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LETTER XIX.

SYNTAX.

PREPOSITIONS AND CONJUNCTIONS,

MY YOUNG FRIEND,

285. These two parts of speech never vary their end. ings; are not controlled by any other parts of speech, and have been so fully explained in the Letters on the etymol. ogy of prepositions and conjunctions, and in the Letters on the syntax of nouns, pronouns, and verbs, that nothing more need be said, except just refering you back to the first named of these Letters. Before I conclude my in. structions, I will give you a few examples of errors in these parts of speech; not because I think you need them, for it cannot be that you are not fully master of these trilling affairs; but because I wish to show, that trifling as they are, writers of reputation sometimes misuse them, and by their example mislead others.

LETTER XX.

CORRECT WRITING.

286. Now, my young friend, you have finished your study of the rules by which you are to construct sentences. But there are a few things yet to lcarn. These, however, if jou reflected at all, common sense would teach you, even if you had no knowledge of grammar: “ The people will not no longer submit to such dictation. They will not no longer be deluded by the cry of party.” These very expressions I heard made use of by a speaker when addressing a meet. ing of several hundred citizens. To such an orator, the perusal of this book will be the most profitable employ. ment of time that he can possibly determine upon. It will have a tendency to make him think ; and this is a matter that he seems to have considered entirely beneath his notice! “The people will no not longer ;" that is, they will longer ; for you know that there can be but "longer,"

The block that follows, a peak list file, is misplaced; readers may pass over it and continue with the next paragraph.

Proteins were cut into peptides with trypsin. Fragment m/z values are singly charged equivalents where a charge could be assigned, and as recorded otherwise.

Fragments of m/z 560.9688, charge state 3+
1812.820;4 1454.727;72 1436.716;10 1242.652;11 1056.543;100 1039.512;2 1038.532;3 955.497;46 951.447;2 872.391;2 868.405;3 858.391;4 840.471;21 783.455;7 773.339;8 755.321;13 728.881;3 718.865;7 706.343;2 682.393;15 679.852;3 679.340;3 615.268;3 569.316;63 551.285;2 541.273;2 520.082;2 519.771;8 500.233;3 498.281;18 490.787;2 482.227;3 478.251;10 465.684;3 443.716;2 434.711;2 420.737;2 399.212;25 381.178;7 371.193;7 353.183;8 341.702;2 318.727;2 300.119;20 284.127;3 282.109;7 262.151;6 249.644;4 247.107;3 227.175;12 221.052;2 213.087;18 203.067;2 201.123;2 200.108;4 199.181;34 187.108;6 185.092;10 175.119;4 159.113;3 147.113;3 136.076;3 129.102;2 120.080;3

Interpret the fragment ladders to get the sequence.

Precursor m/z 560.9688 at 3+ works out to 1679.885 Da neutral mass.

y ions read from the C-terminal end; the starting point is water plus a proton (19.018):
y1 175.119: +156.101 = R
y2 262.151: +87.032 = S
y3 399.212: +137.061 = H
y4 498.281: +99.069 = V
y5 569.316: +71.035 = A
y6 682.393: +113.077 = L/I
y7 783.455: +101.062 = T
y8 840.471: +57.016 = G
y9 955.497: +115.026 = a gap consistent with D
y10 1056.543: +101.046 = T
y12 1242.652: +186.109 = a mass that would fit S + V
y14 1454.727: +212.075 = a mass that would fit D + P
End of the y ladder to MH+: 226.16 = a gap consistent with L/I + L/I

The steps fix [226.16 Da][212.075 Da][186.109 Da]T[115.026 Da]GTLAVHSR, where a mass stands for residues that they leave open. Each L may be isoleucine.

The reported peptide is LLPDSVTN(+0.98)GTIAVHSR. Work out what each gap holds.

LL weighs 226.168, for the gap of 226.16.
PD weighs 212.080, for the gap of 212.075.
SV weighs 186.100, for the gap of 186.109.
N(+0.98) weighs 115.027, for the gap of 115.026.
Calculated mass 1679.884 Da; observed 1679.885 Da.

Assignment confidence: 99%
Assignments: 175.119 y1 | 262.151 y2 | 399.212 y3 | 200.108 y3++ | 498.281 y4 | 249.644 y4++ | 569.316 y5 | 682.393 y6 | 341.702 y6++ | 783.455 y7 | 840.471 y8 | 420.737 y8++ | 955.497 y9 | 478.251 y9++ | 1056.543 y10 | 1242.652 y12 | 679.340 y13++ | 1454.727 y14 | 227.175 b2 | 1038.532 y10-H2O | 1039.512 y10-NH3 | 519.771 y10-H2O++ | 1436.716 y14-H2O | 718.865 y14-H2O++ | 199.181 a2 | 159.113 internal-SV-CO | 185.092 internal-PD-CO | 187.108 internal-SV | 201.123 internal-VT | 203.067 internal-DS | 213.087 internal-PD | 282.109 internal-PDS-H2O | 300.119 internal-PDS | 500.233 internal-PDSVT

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and “ no longer ;" and if the people will not have the “no longer," of course they must have the " longer.” “I can't find no mistake ;" that is, I find a mistake

; for there are but " mistake,” and “no mistake;" and if I cannot find the latter, I must necessarily find the former. “He has’nt nothing." Now you know that there can be but something, and nothing; and this being so, the person must have one or the other; if he has not " nothing," then he certainly must have “something.”

287, "Goup above ;" " go down below;" and even “ascend up above ;” and “ descend down below," are expressions that we frequently hear; but these are on a par with "a deaf and dumb mute that could not hear nor speak.” “ Go up," and " go down,'' are quite as perspicuous as they can be made. “ Band of music," too, is a phrase that is almost invariably used to designate a company of instrumental musicians. But it is not correct. Music is what this band produces. It is not the band itself; or what it is composed of; and we can just as properly say “ a band of robbery;" "a band of smuggling ;" " a company of painting ;" " company of poetry;" "a party of singing ;" or, "a club of authorship.” - A band of musicians," or,

musical band,” is correct.

288. In figurative language, a great many errors are como mitted. " The course of true love never did run smooth." The course of a river or stream, is the direction of it; and few indeed, would say, the direction of a river runs smooth. The great mass would say, “the current runs smooth ;" or " the course runs straight;" and therefore the sentence should be," the current of true love never did run smooth;" or, " the course of true love never did run straight."